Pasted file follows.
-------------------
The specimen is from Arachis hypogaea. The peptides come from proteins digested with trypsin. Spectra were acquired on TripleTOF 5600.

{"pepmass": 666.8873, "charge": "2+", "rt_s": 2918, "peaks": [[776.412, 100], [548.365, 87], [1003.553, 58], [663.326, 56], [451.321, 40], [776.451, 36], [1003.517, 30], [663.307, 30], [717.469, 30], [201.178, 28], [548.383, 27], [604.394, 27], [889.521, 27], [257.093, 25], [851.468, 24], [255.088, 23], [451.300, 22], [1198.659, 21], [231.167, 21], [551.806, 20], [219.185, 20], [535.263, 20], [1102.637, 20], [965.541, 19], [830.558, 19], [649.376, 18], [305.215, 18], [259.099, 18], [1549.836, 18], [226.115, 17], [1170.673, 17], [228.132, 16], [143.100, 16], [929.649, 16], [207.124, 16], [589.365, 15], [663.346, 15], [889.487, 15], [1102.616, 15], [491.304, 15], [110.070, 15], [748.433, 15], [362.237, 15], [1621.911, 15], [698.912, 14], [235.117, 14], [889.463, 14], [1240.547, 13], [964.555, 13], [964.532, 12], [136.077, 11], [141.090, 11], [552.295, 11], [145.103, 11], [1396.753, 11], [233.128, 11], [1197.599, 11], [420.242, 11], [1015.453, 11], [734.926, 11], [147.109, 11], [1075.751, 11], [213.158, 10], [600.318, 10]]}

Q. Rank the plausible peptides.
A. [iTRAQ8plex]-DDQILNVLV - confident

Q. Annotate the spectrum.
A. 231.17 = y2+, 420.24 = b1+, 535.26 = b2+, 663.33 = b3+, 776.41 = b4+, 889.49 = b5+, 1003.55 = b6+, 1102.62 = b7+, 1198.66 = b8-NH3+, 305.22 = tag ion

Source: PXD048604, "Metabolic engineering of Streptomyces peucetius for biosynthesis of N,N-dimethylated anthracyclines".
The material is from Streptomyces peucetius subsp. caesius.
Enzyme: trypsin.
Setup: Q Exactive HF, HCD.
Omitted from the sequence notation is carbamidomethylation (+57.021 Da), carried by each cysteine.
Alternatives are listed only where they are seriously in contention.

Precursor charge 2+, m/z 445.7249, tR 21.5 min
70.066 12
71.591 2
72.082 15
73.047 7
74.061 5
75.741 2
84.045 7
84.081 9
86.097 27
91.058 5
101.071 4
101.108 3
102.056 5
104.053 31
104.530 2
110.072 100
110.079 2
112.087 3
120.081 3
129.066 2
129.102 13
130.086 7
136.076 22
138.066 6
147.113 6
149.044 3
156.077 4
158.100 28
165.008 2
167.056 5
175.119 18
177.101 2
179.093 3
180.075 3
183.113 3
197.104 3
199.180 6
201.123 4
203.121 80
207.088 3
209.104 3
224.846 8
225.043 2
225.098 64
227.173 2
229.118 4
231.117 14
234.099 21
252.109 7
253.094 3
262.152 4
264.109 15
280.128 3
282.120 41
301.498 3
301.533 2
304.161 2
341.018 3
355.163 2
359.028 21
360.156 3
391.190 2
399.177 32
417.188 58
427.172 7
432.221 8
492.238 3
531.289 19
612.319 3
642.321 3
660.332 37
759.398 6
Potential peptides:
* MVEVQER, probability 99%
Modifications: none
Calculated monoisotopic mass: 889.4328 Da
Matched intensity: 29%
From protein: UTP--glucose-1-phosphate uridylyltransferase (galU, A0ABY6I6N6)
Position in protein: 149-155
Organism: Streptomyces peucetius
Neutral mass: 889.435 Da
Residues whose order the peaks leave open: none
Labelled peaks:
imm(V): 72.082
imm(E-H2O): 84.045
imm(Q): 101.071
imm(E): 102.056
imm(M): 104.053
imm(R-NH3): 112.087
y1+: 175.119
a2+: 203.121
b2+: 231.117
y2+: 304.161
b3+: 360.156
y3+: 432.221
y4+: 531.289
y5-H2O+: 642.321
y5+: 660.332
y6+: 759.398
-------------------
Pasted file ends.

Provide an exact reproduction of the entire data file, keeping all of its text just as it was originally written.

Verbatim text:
The specimen is from Arachis hypogaea. The peptides come from proteins digested with trypsin. Spectra were acquired on TripleTOF 5600.

{"pepmass": 666.8873, "charge": "2+", "rt_s": 2918, "peaks": [[776.412, 100], [548.365, 87], [1003.553, 58], [663.326, 56], [451.321, 40], [776.451, 36], [1003.517, 30], [663.307, 30], [717.469, 30], [201.178, 28], [548.383, 27], [604.394, 27], [889.521, 27], [257.093, 25], [851.468, 24], [255.088, 23], [451.300, 22], [1198.659, 21], [231.167, 21], [551.806, 20], [219.185, 20], [535.263, 20], [1102.637, 20], [965.541, 19], [830.558, 19], [649.376, 18], [305.215, 18], [259.099, 18], [1549.836, 18], [226.115, 17], [1170.673, 17], [228.132, 16], [143.100, 16], [929.649, 16], [207.124, 16], [589.365, 15], [663.346, 15], [889.487, 15], [1102.616, 15], [491.304, 15], [110.070, 15], [748.433, 15], [362.237, 15], [1621.911, 15], [698.912, 14], [235.117, 14], [889.463, 14], [1240.547, 13], [964.555, 13], [964.532, 12], [136.077, 11], [141.090, 11], [552.295, 11], [145.103, 11], [1396.753, 11], [233.128, 11], [1197.599, 11], [420.242, 11], [1015.453, 11], [734.926, 11], [147.109, 11], [1075.751, 11], [213.158, 10], [600.318, 10]]}

Q. Rank the plausible peptides.
A. [iTRAQ8plex]-DDQILNVLV - confident

Q. Annotate the spectrum.
A. 231.17 = y2+, 420.24 = b1+, 535.26 = b2+, 663.33 = b3+, 776.41 = b4+, 889.49 = b5+, 1003.55 = b6+, 1102.62 = b7+, 1198.66 = b8-NH3+, 305.22 = tag ion

Source: PXD048604, "Metabolic engineering of Streptomyces peucetius for biosynthesis of N,N-dimethylated anthracyclines".
The material is from Streptomyces peucetius subsp. caesius.
Enzyme: trypsin.
Setup: Q Exactive HF, HCD.
Omitted from the sequence notation is carbamidomethylation (+57.021 Da), carried by each cysteine.
Alternatives are listed only where they are seriously in contention.

Precursor charge 2+, m/z 445.7249, tR 21.5 min
70.066 12
71.591 2
72.082 15
73.047 7
74.061 5
75.741 2
84.045 7
84.081 9
86.097 27
91.058 5
101.071 4
101.108 3
102.056 5
104.053 31
104.530 2
110.072 100
110.079 2
112.087 3
120.081 3
129.066 2
129.102 13
130.086 7
136.076 22
138.066 6
147.113 6
149.044 3
156.077 4
158.100 28
165.008 2
167.056 5
175.119 18
177.101 2
179.093 3
180.075 3
183.113 3
197.104 3
199.180 6
201.123 4
203.121 80
207.088 3
209.104 3
224.846 8
225.043 2
225.098 64
227.173 2
229.118 4
231.117 14
234.099 21
252.109 7
253.094 3
262.152 4
264.109 15
280.128 3
282.120 41
301.498 3
301.533 2
304.161 2
341.018 3
355.163 2
359.028 21
360.156 3
391.190 2
399.177 32
417.188 58
427.172 7
432.221 8
492.238 3
531.289 19
612.319 3
642.321 3
660.332 37
759.398 6
Potential peptides:
* MVEVQER, probability 99%
Modifications: none
Calculated monoisotopic mass: 889.4328 Da
Matched intensity: 29%
From protein: UTP--glucose-1-phosphate uridylyltransferase (galU, A0ABY6I6N6)
Position in protein: 149-155
Organism: Streptomyces peucetius
Neutral mass: 889.435 Da
Residues whose order the peaks leave open: none
Labelled peaks:
imm(V): 72.082
imm(E-H2O): 84.045
imm(Q): 101.071
imm(E): 102.056
imm(M): 104.053
imm(R-NH3): 112.087
y1+: 175.119
a2+: 203.121
b2+: 231.117
y2+: 304.161
b3+: 360.156
y3+: 432.221
y4+: 531.289
y5-H2O+: 642.321
y5+: 660.332
y6+: 759.398